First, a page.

The Santa Rosa and San Jacinto Mountains

I saved the best for last on my spring break botany trip. I spent a day in one of the coolest places in California you’ve (probably) never heard of–The Santa Rosa and San Jacinto Mountains National Monument in Riverside County. Although parts of it had been previously preserved, the park was created by Congress in 2000, back when Congress did that nice sort of thing. The slightly taller San Jacintos sit to the north of the Santa Rosas. From them, the Peninsular Ranges head south for 900 miles, forming entire spine of Baja California. These mountains have a split personality. Hiking on their eastern slopes you are clearly in the desert.

2017-04-12 11.42.37

And the flora on this drier side reflects that. Here are some species that are also found in higher elevations in the Mojave or Sonoran Deserts

Allium fimbriatum (Fringed Onion, Alliaceae)

Allium_fimbriatum

Phacelia curvipes (Washoe Phacelia, Boraginaceae)

Phacelia_curvipes

A couple plants with close relatives in my last post, Loeseliastrum schottii (Schott’s Calico, Polemoniaceae)

Loeseliastrum_schottii

and Porophyllum gracile (Odora, Asteraceae)

Porophyllum_gracile

And, of course, a cactus–Echinocerus engelmanii (Calico Hedgehog Cactus)

Echinocereus_engelmannii

On the western side, however, rather than desert scrub, these mountains are covered in good old California chaparral.

2017-04-12 16.57.13

Here, many of the species also occur in the Peninsular Ranges to north and west of here. For instance, Phacelia minor (California Bluebell, Boraginaceae)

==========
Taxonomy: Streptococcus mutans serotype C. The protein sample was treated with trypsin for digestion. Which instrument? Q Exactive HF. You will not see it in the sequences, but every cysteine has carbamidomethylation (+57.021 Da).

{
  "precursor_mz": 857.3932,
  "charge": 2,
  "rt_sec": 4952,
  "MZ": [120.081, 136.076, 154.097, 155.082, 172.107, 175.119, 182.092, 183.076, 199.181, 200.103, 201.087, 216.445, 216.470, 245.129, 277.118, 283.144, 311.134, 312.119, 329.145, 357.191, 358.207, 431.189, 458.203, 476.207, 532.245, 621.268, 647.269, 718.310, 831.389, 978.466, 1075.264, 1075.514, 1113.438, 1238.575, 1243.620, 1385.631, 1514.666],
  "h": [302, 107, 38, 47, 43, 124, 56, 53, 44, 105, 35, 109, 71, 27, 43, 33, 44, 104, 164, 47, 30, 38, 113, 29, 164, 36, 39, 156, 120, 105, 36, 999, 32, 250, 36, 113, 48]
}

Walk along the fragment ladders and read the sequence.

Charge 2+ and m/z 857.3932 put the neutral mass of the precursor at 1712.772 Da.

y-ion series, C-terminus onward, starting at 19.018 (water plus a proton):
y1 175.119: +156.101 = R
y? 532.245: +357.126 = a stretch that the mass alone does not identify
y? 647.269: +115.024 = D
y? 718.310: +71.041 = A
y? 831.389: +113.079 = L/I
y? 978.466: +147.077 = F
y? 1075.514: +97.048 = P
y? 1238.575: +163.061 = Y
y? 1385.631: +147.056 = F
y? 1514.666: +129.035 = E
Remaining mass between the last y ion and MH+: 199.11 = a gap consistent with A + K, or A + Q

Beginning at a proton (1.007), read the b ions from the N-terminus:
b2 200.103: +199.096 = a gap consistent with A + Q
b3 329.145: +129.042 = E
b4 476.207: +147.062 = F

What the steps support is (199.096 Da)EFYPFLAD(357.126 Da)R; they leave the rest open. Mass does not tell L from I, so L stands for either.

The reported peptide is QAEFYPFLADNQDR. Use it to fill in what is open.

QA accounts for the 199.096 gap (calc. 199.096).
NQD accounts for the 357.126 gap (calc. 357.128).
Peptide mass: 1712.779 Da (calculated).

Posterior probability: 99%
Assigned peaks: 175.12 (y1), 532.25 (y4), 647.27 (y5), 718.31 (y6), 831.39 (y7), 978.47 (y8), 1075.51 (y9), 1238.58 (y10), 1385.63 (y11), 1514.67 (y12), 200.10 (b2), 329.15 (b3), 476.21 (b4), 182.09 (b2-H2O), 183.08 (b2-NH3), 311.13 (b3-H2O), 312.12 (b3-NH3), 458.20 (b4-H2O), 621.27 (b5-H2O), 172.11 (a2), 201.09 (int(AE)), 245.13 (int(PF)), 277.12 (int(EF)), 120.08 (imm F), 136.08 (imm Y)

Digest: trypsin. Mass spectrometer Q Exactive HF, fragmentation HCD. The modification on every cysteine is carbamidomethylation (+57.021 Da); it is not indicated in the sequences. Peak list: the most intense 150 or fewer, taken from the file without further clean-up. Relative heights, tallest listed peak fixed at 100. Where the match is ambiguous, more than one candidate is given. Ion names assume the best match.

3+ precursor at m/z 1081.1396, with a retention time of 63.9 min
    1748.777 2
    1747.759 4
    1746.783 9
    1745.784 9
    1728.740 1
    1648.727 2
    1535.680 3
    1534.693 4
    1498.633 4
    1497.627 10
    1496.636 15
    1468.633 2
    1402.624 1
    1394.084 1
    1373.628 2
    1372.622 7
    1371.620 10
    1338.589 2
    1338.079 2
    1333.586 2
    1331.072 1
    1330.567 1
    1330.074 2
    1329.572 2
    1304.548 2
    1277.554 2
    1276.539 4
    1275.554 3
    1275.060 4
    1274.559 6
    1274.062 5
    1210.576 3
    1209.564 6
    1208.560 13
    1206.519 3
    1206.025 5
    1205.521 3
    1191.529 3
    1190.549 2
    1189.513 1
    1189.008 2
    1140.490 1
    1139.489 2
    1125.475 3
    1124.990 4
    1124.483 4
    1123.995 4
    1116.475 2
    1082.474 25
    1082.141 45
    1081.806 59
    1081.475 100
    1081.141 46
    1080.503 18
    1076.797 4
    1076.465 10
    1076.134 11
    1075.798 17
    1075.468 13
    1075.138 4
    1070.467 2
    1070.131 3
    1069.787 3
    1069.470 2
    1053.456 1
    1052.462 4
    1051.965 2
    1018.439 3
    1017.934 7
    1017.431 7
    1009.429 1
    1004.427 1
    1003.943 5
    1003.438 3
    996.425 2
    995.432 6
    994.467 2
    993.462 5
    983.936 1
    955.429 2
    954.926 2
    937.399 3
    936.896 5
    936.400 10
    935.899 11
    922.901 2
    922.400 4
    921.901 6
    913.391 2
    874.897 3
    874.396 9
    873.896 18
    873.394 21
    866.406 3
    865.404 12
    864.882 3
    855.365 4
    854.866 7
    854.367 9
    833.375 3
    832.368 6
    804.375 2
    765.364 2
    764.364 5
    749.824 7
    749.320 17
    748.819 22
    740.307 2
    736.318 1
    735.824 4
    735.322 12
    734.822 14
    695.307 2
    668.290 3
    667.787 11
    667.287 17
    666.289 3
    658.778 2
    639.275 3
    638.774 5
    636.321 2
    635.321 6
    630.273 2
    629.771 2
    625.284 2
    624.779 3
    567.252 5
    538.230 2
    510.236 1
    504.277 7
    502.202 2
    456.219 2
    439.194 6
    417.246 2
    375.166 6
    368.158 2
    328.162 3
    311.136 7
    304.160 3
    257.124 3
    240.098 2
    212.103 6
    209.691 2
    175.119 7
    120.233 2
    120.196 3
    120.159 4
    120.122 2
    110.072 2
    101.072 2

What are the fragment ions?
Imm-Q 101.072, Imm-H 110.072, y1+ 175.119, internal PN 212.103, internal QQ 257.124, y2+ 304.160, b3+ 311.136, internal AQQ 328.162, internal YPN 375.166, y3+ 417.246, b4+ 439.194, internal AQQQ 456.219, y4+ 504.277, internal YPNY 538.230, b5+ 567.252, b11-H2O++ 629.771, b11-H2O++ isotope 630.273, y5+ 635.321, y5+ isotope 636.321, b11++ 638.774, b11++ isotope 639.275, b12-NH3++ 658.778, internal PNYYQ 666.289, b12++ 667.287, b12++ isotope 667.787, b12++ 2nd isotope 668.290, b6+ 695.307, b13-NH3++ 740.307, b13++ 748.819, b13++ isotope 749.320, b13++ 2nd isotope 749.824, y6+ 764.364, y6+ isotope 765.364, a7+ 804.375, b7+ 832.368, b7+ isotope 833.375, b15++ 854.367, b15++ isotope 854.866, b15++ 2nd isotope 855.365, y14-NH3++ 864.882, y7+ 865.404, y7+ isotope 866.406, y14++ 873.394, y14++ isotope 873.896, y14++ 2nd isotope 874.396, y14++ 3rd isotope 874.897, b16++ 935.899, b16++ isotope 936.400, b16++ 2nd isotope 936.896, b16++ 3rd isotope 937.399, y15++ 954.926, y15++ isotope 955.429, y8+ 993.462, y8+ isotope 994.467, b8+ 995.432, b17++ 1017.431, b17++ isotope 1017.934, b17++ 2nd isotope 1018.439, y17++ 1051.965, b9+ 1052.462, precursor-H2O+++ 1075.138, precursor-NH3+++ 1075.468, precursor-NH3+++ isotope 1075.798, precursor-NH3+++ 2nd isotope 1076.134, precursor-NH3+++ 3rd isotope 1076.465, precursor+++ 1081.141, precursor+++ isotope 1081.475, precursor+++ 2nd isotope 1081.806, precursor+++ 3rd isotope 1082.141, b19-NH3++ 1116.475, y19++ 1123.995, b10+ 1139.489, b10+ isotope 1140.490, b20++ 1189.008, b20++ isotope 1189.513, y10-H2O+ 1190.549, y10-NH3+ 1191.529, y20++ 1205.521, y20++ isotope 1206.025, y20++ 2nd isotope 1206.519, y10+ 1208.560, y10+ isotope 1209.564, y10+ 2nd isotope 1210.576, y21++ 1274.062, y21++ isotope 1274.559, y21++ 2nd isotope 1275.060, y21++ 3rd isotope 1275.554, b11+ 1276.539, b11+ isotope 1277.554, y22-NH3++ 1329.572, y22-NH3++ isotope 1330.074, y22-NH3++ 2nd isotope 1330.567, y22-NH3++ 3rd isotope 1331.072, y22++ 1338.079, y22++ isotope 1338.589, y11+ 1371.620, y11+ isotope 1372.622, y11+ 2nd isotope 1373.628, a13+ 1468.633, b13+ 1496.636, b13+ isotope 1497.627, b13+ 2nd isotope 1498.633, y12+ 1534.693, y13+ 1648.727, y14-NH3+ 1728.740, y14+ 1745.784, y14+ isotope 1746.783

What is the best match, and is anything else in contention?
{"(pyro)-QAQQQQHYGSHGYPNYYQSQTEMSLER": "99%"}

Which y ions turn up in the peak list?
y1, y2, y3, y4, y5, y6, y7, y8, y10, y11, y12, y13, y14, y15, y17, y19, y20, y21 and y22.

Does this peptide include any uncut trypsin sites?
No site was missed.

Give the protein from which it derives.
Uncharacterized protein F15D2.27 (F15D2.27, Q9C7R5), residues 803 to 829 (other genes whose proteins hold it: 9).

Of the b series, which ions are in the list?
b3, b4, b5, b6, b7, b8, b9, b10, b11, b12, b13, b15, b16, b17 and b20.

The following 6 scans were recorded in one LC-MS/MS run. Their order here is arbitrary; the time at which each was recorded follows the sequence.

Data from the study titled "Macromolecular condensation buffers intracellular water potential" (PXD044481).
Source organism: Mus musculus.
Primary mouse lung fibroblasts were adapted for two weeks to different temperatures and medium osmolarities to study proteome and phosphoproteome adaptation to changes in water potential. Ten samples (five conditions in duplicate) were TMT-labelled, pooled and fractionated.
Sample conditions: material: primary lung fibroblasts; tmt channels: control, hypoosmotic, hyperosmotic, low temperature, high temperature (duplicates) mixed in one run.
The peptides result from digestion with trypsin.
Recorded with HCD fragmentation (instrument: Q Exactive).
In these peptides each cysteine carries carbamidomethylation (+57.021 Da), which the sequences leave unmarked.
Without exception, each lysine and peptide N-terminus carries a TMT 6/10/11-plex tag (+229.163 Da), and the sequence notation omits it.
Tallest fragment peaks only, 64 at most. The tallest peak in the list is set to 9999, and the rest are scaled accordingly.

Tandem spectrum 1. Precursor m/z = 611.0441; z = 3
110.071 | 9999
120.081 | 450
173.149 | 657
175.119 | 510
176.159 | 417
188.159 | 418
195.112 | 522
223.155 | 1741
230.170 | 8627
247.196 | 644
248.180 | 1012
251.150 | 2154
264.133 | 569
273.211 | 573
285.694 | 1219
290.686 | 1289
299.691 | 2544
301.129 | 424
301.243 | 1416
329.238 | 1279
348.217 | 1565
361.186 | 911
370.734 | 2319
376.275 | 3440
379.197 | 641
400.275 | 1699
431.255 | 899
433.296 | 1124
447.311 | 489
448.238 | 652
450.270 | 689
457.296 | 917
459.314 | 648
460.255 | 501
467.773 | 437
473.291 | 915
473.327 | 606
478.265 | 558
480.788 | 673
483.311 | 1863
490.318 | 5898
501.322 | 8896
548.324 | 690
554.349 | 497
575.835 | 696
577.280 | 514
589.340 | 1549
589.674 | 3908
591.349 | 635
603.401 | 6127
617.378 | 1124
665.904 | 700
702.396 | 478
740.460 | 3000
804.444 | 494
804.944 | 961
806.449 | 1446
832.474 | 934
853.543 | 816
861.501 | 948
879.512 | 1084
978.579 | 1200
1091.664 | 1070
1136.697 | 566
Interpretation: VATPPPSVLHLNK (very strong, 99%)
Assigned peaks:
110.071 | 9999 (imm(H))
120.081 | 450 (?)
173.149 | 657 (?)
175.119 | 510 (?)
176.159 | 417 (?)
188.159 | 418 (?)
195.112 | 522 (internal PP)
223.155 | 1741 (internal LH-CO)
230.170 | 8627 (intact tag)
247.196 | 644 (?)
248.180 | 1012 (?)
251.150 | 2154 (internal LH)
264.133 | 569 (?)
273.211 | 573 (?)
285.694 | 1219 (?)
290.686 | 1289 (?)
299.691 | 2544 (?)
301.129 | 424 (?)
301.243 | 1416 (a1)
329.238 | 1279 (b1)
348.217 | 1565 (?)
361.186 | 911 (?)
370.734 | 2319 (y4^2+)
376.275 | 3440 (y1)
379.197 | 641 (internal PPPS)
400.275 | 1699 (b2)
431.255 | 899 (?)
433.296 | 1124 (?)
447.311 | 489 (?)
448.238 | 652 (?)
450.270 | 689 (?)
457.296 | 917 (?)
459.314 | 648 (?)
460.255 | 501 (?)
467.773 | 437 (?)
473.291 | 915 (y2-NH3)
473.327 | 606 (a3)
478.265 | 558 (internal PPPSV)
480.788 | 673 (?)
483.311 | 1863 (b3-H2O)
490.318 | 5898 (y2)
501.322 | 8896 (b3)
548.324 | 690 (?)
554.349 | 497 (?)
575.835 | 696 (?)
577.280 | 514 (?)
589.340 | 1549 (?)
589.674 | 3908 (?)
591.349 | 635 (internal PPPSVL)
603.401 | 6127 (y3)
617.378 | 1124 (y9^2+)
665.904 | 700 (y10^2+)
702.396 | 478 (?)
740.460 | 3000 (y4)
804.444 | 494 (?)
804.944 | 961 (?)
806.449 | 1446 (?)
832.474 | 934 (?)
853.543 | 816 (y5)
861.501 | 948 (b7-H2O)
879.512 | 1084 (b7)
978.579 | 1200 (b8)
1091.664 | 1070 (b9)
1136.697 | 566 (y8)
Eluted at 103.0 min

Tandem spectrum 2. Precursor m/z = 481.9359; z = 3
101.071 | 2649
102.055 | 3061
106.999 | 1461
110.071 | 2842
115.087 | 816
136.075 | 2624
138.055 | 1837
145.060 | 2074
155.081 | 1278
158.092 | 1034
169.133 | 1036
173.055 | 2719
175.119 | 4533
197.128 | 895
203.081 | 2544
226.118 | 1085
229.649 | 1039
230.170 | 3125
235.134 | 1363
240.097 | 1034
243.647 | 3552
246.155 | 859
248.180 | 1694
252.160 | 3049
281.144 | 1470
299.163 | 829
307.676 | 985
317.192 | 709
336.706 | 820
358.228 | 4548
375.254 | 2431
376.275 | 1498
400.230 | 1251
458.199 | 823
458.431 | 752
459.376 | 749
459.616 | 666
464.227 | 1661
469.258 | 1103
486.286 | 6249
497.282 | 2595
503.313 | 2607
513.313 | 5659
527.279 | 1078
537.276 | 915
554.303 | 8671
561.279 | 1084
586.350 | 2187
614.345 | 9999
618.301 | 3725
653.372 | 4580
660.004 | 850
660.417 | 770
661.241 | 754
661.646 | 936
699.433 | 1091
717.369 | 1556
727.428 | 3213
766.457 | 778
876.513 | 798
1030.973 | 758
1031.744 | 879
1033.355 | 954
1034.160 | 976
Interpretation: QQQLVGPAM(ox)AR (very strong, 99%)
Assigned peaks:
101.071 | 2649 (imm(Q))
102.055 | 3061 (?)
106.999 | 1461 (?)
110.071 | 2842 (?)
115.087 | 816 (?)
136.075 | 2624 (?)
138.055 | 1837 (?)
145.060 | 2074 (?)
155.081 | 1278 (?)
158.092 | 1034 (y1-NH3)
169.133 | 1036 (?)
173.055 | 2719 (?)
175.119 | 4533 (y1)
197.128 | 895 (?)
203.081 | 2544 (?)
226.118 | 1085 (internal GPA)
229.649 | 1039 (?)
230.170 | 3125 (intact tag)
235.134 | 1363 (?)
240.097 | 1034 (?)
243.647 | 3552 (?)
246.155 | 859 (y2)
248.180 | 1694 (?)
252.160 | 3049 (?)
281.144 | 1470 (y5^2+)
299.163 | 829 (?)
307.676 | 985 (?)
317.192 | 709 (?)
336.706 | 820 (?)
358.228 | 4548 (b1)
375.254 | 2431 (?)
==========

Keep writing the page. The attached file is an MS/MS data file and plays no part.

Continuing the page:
Phacelia_minor_3

Mimulus brevicaulis (Wide-throated Monkeyflower, Phyrmaceae)

Mimulus_brevipes

Linanthus californicus (California Phlox, Polemoniaceae)

Linanthus_californicus

and Antirrhinum coulterianum (Coulter’s Snapdragon, Plantaginaceae)

Antirrhinum_coulterianum_2

But I really came for all the plants found in the Peninsular Ranges and nowhere else. And I found several of them. I’ll start with a couple of mustards–Caulanthus hallii

And C. simulans

Why do two closely related species of rare mustards both choose to grow in the same section of trail? I have no idea. But I do know they are both way cooler in person–it’s really hard to capture their lanky shape well in a picture.

Shrubs, such as this Ceanothus perplexans (Cupped-leaf Ceanothus, Rhamnaceae) are a bit easier to photograph.

Ceanothus_perplexans

As I frequently do, I’ve saved my favorites for last. Monardella nana (Little Coyote Mint, Lamiaceae), is definitely the most interesting-looking member of its genus that I’ve met. I didn’t even recognize it at first, as this group of plants usually has tight clusters of purple flowers (see Monardella sinuata from a couple posts ago). I just love the fuzzy white bracts and pink anthers.

And finally, the ridiculously bright pink Penstemon clevelandii (San Jacinto Beardtongue) seen here in its preferred rocky perch.

Thus concludes my spring break flower report. I haven’t yet made up my mind as to where I’m headed this weekend, but rest assured that there will be flowers involved.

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